And I appreciate that — going out to the middle of nowhere and shutting off your cell phone and not having Internet. But, I do this all year long. So it starts to get a little crazy when I haven’t checked my Internet in three days because that’s my only connection to normal life! Three isolated sessions in a row and that’s half my year that I’ve been sort of off the grid.

But has that approach helped get better results? When you and the band encamp somewhere, away from all the distractions?

If the band wants no distractions, that’s what we’re going to do. Because if the band’s not getting what they want, you’re going to hear that on the album.
Beach House is a band that knew what they wanted: they wanted to go out to the middle of nowhere and record, they wanted to record on tape and they wanted a co-producer, not a producer, because they wanted to be hands-on on the production side. They came with the most complete set of demos that I’ve ever gotten. The album was completely mapped out, from the beginning. All we had to do was do a really good job recording it.
There are a lot of bands who don’t know what they want and they hire a producer to help them figure it out. This time, we did it totally based on what the artist wanted and I’m really happy with how it turned out.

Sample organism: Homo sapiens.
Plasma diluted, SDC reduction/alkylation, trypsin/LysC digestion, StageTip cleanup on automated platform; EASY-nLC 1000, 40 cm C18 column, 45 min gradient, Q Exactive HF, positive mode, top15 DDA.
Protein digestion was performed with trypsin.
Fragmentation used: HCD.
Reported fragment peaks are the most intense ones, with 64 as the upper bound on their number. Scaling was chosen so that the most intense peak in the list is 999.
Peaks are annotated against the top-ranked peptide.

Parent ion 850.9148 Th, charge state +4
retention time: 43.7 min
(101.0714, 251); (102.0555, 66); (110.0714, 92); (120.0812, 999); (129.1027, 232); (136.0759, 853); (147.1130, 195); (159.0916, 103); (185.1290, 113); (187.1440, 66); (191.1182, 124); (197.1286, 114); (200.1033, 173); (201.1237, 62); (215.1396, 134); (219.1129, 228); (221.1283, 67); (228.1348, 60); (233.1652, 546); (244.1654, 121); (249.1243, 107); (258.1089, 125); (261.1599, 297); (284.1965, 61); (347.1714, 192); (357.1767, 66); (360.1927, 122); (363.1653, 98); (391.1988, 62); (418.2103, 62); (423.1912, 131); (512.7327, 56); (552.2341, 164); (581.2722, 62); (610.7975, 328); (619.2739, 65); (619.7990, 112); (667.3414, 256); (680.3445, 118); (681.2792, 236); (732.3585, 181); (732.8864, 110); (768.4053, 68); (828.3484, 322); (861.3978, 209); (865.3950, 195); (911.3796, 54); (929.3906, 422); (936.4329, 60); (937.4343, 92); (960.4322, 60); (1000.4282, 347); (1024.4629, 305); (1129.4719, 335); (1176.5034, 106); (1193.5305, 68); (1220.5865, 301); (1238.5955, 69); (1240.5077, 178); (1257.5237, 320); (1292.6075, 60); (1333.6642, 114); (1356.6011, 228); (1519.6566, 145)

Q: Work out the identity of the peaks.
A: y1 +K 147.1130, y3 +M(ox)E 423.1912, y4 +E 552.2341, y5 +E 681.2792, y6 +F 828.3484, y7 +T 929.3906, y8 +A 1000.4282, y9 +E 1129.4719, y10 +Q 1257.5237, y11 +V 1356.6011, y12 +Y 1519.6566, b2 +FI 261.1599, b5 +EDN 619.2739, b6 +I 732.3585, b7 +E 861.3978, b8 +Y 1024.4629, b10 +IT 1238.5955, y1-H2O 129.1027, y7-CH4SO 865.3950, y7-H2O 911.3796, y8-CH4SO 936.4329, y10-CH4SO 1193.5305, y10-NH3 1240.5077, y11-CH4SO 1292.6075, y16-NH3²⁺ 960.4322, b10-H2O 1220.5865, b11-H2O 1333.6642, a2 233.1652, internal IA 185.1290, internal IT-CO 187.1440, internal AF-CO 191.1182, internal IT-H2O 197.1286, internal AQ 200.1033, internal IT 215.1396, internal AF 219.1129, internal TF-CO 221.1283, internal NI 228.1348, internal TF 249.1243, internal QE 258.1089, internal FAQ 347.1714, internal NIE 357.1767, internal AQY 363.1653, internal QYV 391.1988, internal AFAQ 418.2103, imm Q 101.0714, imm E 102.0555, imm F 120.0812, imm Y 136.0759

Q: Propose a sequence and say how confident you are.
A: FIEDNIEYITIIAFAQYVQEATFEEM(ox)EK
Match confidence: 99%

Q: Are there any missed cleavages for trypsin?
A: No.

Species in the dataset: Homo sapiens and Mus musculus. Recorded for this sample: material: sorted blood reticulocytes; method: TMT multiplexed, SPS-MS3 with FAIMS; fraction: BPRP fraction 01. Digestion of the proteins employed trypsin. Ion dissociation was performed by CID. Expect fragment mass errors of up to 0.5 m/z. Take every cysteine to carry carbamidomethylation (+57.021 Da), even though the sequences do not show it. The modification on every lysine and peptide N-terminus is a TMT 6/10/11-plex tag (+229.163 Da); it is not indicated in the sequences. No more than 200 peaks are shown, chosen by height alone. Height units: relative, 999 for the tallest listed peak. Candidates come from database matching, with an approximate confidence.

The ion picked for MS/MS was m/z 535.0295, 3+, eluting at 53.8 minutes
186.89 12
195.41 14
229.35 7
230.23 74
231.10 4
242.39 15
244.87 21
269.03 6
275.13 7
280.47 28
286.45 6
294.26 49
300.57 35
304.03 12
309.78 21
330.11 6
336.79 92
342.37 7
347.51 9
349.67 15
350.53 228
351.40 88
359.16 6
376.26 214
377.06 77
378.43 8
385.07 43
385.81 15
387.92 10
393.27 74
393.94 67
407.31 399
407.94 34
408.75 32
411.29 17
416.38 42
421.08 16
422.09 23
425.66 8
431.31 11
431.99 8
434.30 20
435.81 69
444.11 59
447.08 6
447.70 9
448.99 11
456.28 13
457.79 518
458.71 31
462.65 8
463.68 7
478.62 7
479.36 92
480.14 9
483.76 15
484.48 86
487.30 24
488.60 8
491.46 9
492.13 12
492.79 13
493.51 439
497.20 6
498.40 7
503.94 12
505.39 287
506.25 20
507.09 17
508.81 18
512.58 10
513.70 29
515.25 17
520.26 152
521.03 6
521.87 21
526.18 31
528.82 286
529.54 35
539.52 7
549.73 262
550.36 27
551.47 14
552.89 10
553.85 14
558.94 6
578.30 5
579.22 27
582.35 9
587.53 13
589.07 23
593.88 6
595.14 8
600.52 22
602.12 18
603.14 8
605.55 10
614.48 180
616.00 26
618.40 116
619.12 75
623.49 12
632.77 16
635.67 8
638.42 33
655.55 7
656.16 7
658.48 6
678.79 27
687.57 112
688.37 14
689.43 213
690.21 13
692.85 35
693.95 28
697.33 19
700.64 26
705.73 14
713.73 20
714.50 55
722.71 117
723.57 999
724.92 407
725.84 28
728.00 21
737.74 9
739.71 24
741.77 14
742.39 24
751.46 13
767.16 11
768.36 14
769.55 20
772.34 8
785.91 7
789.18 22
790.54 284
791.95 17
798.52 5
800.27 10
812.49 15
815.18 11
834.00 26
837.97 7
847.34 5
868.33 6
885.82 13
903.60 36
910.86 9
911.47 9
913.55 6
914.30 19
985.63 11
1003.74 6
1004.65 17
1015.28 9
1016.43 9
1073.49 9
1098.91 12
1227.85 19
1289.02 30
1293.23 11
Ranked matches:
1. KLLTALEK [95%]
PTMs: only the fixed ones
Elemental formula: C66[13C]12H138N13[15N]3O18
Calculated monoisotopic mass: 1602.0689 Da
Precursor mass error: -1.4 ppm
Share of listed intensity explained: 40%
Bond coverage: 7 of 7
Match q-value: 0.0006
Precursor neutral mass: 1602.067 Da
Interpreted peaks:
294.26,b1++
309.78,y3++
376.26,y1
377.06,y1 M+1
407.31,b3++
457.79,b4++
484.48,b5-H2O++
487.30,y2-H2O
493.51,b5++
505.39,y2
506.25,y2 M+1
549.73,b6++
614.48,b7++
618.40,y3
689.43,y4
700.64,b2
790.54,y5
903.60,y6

delorean-subiza_webAwesome, it is an amazing record. And you also recently engineered on the Delorean record, Subiza. Did you just mix, or have any hand in the recording as well?

Delorean was an interesting project because they recorded it themselves and had me mix it, but they were in another country [Spain] in a different time zone. So we mixed it over podcast. So, the mixing board was going into the computer and being sent over NiceCast.

And this was happening in real time?

Yes, and so they would listen and give me direction. It was an insane amount of tracks. One song had nearly 300 voices in Pro Tools. They’d say “Can you turn up that shaker?” and you’d go in and there’d be 20 shakers! And so…it was daunting.

Seems like that process would take a lot longer – did it?

It took a really long time and we did it over a long period of time — a week here, a week there. I’d love to work with them again, but I think I’d prefer to work with them in person.

Do you see any trends in music that you find inspiring from an engineering/production perspective, i.e. artists taking a more experimental approach to music?

Well, there’s definitely that. And also, I think there’s a new wave that’s happening right now, of young artists who are making music I find really imaginative.